Entertainment & Arts

Review: East West Players finds the laughter behind the tears in ‘Criers for Hire’

Joan Almedilla, Giselle “G” Töngi, and Samantha Cutaran in East West Players’ production of Giovanni Ortega’s “Criers for Hire.”

Joan Almedilla, Giselle “G” Töngi and Samantha Cutaran play professional funeral mourners in Giovanni Ortega’s “Criers for Hire,” in its world premiere at East West Players. 

(Michael Lamont)

Culture shock, like grief, progresses through distinct stages: There’s the honeymoon period, when an expatriate is enchanted by a new country. Bliss gives way to withdrawal and hostility, the adjustment and, ultimately, acceptance. This journey happens to have a pleasing narrative structure that works well onstage. 

Giovanni Ortega’s “Criers for Hire,” in its world premiere at East West Players, tells the kind of fish-out-of-water story we’ve heard before, but it’s one we can’t resist. It’s told humorously and movingly, with fresh colors and details. 

A Filipina woman named Baby (Joan Almedilla) has finally earned enough money to bring her 14-year-old daughter, Gaya (Nicole Barredo), to live with her in Los Angeles. Raised in the Philippines, Gaya knows her mother primarily through her loving but vague letters about life in America. 

One detail Baby has left out is that she works part-time as a mourner, crying for pay at Chinese funerals. Baby’s boss, Meding (Giselle “G” Tongi), runs a company called Criers for Hire, which in its heyday employed 20 women to sob on command. But lately her staff has shrunk to Baby and a younger, American-born Filipina called Henny (Samantha Cutaran).


In need of a fourth mourner, the criers ask Gaya to fill in; but having been raised to keep her sorrows to herself, she claims not to know how. The women try to teach her, letting her in on the tricks of their trade. Their escalatingly ridiculous techniques for faking grief send the audience into hysterics; they have the same effect on Gaya, who can’t keep a straight face.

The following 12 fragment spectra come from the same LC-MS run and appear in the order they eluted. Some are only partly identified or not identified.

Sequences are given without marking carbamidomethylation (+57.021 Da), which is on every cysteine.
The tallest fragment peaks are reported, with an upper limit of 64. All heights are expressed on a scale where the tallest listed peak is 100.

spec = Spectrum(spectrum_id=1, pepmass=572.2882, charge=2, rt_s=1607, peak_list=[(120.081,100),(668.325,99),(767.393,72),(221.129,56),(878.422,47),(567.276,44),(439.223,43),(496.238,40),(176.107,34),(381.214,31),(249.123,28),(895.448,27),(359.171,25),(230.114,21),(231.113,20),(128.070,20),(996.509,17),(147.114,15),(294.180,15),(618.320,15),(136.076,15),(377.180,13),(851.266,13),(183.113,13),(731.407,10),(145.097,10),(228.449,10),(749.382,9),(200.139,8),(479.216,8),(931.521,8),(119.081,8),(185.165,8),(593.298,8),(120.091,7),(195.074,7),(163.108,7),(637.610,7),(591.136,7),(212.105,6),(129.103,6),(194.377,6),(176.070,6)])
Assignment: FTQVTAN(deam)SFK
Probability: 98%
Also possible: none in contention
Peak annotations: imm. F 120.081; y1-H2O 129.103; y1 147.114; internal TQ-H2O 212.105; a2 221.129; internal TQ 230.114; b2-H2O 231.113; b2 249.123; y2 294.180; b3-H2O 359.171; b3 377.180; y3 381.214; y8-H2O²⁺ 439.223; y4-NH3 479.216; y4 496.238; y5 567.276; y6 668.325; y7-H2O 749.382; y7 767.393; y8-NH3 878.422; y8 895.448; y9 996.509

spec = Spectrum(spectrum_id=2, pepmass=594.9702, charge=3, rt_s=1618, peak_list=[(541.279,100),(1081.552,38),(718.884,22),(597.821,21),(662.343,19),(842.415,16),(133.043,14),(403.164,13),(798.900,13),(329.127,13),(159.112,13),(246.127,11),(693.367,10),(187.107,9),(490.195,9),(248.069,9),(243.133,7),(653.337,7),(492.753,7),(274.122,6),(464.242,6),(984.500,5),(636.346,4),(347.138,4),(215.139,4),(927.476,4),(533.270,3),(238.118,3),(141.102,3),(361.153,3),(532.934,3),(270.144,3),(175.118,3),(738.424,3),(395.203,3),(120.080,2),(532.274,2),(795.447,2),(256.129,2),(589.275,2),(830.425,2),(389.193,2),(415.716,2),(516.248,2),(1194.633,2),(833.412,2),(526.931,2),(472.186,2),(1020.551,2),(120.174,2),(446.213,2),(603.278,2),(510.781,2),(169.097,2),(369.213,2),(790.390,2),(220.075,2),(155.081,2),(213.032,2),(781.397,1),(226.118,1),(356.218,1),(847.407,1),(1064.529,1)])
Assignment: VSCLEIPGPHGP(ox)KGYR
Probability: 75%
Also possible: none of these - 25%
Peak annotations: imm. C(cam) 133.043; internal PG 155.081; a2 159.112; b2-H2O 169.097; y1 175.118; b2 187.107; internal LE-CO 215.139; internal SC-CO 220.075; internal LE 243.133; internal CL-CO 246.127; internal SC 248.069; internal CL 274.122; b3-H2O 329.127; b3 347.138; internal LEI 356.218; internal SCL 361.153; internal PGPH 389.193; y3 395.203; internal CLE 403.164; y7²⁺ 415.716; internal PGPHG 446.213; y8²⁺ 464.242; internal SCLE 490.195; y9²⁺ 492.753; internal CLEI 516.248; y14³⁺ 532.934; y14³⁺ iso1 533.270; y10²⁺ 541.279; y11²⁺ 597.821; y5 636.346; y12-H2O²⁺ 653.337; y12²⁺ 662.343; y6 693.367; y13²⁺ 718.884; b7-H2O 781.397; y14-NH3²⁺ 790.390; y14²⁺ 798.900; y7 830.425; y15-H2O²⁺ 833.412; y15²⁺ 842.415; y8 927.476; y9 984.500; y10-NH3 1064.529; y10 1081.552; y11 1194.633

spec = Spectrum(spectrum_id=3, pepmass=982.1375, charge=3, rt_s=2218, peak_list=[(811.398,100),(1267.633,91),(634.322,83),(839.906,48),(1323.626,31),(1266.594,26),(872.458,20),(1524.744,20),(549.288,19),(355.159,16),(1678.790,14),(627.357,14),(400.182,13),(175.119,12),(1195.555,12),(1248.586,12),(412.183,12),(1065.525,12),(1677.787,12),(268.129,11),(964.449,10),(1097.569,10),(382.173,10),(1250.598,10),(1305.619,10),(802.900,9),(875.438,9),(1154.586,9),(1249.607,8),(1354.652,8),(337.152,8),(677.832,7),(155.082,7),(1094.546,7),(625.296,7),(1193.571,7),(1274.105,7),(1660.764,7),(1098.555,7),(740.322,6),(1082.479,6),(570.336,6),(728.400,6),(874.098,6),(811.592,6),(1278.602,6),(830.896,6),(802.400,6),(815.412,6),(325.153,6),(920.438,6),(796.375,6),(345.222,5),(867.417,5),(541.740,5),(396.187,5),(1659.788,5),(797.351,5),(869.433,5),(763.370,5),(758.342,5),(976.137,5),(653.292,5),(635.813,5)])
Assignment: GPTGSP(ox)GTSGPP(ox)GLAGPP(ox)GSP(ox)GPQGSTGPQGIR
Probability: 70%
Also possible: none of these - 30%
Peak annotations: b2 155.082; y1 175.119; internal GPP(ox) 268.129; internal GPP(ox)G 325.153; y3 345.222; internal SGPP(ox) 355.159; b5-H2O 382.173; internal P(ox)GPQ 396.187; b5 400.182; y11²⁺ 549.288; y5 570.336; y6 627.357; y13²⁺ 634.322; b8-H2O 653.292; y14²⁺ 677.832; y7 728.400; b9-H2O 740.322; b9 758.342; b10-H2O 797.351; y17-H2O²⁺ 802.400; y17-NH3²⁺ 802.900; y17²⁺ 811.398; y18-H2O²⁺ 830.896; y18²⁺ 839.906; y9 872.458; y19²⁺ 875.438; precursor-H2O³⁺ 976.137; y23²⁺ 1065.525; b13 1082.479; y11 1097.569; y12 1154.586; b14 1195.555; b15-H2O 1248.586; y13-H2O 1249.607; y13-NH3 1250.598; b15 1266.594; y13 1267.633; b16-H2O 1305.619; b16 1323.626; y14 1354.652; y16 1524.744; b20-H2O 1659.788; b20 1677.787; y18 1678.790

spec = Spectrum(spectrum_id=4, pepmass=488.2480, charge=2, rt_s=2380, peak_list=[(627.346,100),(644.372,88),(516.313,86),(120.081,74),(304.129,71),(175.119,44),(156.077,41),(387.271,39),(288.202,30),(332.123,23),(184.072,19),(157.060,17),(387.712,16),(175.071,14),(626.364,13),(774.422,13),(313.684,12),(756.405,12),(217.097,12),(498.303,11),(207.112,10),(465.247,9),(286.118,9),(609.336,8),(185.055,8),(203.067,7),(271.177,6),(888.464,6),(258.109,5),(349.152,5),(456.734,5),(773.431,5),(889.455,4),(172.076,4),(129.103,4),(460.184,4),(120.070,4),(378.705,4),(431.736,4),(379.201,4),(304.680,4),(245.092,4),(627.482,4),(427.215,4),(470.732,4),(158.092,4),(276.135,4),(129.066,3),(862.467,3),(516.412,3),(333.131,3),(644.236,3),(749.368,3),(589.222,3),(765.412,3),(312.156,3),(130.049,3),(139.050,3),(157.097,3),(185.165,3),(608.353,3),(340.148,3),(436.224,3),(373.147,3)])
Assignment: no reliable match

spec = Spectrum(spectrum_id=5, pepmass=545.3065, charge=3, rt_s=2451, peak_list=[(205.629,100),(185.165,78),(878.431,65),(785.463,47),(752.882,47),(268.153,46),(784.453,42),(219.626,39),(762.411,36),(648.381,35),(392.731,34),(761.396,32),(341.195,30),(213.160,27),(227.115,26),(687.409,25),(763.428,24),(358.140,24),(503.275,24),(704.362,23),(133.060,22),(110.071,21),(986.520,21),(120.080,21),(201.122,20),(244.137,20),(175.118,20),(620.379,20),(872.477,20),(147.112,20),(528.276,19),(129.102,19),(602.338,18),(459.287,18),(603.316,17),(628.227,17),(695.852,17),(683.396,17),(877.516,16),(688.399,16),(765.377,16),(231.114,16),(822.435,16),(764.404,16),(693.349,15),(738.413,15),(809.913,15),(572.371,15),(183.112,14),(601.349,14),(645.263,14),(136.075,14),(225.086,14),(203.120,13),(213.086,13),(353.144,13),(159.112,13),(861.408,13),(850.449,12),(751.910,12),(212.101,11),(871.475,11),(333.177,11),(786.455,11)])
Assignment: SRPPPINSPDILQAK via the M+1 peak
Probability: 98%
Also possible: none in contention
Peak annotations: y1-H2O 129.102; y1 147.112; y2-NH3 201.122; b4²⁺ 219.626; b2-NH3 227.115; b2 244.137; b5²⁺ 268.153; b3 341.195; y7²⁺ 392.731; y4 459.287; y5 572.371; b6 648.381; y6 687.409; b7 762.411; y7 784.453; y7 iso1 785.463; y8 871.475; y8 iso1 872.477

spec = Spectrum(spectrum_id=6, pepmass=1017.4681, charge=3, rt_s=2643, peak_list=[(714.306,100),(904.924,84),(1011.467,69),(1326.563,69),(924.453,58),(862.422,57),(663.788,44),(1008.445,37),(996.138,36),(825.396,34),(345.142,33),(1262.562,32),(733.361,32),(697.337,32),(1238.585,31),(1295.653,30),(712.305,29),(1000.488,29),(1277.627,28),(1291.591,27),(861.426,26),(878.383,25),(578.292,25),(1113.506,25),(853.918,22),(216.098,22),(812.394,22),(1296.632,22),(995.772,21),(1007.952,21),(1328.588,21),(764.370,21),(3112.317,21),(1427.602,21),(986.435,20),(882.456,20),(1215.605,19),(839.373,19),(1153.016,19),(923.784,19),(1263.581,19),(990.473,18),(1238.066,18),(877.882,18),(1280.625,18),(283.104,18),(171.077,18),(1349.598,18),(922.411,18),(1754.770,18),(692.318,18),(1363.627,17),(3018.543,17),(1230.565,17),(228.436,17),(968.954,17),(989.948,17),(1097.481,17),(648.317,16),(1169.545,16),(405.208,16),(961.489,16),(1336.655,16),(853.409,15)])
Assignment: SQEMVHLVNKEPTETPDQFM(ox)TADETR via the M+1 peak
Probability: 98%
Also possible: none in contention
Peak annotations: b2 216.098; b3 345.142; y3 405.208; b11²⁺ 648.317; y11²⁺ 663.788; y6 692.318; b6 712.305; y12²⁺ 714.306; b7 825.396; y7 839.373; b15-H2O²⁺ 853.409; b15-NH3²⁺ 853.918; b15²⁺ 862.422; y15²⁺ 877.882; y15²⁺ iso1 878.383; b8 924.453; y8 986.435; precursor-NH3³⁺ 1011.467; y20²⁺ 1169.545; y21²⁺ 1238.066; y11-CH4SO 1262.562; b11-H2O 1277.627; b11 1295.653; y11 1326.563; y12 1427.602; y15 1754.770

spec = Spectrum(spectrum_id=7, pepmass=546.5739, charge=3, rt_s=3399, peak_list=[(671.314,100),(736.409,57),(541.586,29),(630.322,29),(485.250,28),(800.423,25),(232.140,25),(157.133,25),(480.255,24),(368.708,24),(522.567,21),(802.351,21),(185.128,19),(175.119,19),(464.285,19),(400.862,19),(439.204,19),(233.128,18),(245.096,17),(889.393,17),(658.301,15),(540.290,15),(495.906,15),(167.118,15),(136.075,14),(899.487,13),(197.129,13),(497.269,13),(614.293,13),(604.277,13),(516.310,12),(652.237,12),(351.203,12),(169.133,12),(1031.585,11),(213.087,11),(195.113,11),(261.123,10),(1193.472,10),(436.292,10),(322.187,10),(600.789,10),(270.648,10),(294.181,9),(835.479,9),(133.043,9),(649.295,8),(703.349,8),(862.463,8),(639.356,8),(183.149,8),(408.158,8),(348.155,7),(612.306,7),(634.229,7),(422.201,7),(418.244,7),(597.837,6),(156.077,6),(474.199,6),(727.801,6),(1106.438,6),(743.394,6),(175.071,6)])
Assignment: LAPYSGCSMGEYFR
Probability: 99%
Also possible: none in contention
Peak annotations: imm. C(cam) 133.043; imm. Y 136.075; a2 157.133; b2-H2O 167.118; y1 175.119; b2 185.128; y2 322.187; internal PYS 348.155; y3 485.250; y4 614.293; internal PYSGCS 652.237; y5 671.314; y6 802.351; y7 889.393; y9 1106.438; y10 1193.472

Gaya’s unquenchable pluck is endearing, especially because she could find reasons to cry if she wanted to. At school, her classmates belittle her and make fun of her accent; her only friends are the characters on TV’s “Saved by the Bell.” (The story is set in the early 1990s.) Her loneliness is evoked even by the set, a series of small spaces revealed and hidden by designer Christopher Scott Murillo’s sliding panels. 

At the bus stop, Gaya finally makes a real friend, a Mexican teenager named Narciso (Rudy Martinez) who has a morose air from listening continuously to Morrissey and Tears for Fears on his Walkman. Beneath the glum mien, though, he’s sweet and energetic, and he persuades Gaya to sneak out to clubs with him while Baby works late at a nursing home called, absurdly, Live Long & Prosper.

When Baby discovers Gaya’s deception, the inevitable conflict exposes the customary hidden truths. The effective resolution provoked audible sniffles and moist eyes on opening night.


Jon Lawrence Rivera directs the sweet comedy with an occasionally heavy hand, encouraging the criers, especially, to ham it up even between bouts of false anguish. They perform in a combination of Tagalog and English, with supertitles sometimes providing English translations, and possibly the anxiety of not being understood is behind some of the mugging. We could follow even if they toned things down a bit; the story they have to tell, of homesickness and yearning to fit in, of mothers and daughters growing up together and apart, is universal.


“Criers for Hire”

Where: David Henry Hwang Theatre at the Union Center for the Arts, 120 Judge John Aiso St., Los Angeles

When: 8 p.m. Wednesdays through Saturdays, 2 p.m. Sundays. Ends March 13

Tickets: $28-$38

Info: (213) 625-7000 or

Running time: 1 hour, 30 minutes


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